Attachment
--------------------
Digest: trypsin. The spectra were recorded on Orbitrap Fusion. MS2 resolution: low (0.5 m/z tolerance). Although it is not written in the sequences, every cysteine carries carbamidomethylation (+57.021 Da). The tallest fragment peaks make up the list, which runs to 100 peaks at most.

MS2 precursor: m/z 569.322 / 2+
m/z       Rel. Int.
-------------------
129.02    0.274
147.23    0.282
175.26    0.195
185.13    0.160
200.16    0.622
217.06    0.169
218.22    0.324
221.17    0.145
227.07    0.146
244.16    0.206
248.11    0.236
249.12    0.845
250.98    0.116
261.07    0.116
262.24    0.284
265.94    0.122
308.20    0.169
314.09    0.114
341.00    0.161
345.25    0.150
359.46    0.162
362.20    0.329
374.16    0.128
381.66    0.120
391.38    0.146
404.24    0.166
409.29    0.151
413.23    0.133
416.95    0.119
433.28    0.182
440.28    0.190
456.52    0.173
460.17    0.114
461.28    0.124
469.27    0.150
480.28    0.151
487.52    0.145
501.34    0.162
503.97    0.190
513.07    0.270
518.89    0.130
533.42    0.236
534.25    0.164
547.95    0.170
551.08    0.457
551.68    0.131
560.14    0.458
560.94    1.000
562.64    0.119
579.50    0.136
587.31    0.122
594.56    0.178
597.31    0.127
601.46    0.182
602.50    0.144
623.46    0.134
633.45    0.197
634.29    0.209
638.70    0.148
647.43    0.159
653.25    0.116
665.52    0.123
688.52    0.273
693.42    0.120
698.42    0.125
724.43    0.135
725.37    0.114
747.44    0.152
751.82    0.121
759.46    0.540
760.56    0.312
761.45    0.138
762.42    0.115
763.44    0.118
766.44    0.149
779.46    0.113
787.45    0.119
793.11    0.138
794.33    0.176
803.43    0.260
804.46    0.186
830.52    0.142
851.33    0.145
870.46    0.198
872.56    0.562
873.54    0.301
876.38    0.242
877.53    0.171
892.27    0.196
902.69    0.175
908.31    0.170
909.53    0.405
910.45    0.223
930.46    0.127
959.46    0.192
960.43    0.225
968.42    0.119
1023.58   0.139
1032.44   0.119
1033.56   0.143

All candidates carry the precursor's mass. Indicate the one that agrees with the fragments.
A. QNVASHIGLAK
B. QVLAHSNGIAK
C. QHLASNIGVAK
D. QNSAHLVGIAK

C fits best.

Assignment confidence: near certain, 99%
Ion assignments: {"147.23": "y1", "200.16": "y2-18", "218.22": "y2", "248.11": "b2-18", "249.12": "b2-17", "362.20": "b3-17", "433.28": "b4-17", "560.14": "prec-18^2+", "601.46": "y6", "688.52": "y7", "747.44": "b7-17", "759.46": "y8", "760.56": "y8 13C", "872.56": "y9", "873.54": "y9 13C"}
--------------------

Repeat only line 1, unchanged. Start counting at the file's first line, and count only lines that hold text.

Digest: trypsin. The spectra were recorded on Orbitrap Fusion. MS2 resolution: low (0.5 m/z tolerance). Although it is not written in the sequences, every cysteine carries carbamidomethylation (+57.021 Da). The tallest fragment peaks make up the list, which runs to 100 peaks at most.